I don't believe that is what they're saying. I think that they are discussing the rate of dissolution, not the solubility, at low pH. Also the "high solubility" at neutral pH is likely relative to other metal oxides.



View user's profile View All Posts By User
Upsilon
National Hazard
****




Posts: 392
Registered: 6-10-2013
Member Is Offline

Mood: No Mood

[*] posted on 20-10-2015 at 20:56


Quote: Originally posted by gdflp  
I don't believe that is what they're saying. I think that they are discussing the rate of dissolution, not the solubility, at low pH. Also the "high solubility" at neutral pH is likely relative to other metal oxides.


Ah, you're right. I should have read that more closely. Well, regardless HgO may actually prove to be more compliant than HgS just because of its greater solubility. It would be more common than it is in the environment if it was as stable as HgS I think. Though that paper seems to explain why HgO is so rare in mineral form, but I don't completely understand it.
View user's profile View All Posts By User
Upsilon
National Hazard
****




Posts: 392
Registered: 6-10-2013
Member Is Offline

Mood: No Mood

[*] posted on 21-10-2015 at 16:50


I'm in the middle of trying the manganese acetate reaction. I added ~300mL of household vinegar (stoichiometry only calls for about 170mL) to a beaker, and then added 6.26g of MnO2 and 9.08g of oxalic acid. There is definitely bubbling of CO2, but it is awfully slow (you can't tell that anything is happening until you get REALLY close). I'll let it sit for a while and I may try heating it gently tomorrow. I should theoretically get 25g of manganese acetate out of this (which I highly doubt I will). I'll also try it with glacial acetic acid once that arrives.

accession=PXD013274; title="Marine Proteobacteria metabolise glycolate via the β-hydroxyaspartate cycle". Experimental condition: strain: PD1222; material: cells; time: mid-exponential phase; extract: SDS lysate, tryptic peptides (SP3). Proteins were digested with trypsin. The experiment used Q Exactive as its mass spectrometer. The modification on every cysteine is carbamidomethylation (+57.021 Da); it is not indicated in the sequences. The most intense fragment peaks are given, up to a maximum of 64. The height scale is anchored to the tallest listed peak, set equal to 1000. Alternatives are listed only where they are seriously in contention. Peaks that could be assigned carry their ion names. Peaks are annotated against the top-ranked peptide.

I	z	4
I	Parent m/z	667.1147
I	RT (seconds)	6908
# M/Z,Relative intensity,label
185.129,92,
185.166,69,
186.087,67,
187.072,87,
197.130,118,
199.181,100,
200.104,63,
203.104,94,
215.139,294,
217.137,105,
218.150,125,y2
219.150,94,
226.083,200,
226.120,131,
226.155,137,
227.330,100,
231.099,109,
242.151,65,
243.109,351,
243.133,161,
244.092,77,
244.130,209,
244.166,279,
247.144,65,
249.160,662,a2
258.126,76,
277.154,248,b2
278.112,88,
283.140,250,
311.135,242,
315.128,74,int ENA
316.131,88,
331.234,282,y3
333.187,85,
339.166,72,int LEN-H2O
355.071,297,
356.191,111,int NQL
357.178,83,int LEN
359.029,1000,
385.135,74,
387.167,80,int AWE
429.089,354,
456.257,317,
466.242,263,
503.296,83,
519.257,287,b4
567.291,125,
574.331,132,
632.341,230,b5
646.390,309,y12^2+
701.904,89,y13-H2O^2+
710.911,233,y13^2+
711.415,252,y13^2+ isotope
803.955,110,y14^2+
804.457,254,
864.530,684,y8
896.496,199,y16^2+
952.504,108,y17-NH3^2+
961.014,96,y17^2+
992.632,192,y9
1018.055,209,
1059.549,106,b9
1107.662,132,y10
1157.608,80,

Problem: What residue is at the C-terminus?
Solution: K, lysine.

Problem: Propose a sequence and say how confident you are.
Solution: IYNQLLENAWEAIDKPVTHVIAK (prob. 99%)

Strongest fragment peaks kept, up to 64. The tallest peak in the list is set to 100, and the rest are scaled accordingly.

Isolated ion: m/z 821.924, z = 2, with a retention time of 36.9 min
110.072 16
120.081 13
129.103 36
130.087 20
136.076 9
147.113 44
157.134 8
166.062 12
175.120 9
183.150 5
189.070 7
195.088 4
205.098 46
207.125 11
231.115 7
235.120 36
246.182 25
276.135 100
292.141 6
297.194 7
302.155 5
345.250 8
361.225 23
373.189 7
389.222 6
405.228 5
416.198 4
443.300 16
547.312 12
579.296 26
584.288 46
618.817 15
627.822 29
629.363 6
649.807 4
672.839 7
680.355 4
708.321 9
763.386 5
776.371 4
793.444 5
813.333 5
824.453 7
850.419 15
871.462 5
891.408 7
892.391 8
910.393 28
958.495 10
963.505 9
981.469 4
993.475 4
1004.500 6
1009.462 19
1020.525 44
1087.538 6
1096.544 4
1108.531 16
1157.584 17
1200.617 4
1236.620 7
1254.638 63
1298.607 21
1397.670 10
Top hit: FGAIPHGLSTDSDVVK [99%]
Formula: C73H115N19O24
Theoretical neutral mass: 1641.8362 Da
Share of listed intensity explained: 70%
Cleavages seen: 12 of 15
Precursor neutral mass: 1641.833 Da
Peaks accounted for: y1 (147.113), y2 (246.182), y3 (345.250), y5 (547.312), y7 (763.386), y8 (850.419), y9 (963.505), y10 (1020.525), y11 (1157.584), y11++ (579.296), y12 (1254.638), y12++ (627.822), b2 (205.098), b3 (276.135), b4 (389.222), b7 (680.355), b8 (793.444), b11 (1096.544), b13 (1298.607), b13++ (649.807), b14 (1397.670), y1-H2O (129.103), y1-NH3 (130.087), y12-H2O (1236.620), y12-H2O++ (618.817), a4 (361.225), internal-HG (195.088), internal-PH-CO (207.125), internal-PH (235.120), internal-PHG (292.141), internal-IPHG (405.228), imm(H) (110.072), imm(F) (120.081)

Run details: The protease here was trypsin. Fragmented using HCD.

It would also be interesting to see if the CO2 being formed leads to any noticeable amounts of insoluble MnCO3 forming.
View user's profile View All Posts By User
blogfast25
Thought-provoking Teacher
*****




Posts: 10340
Registered: 3-2-2008
Location: Old Blighty
Member Is Offline

Mood: No Mood

[*] posted on 21-10-2015 at 17:10


Quote: Originally posted by Upsilon  

It would also be interesting to see if the CO2 being formed leads to any noticeable amounts of insoluble MnCO3 forming.


As long as pH < 7 that will not happen, trust me. MnCO3 even has a fairly high K<sub>S</sub>. At low pH the concentration of carbonate ions is basically zero.

[Edited on 22-10-2015 by blogfast25]




View user's profile Visit user's homepage View All Posts By User
 Pages:  1  ..  4    6    8  ..  14

  Go To Top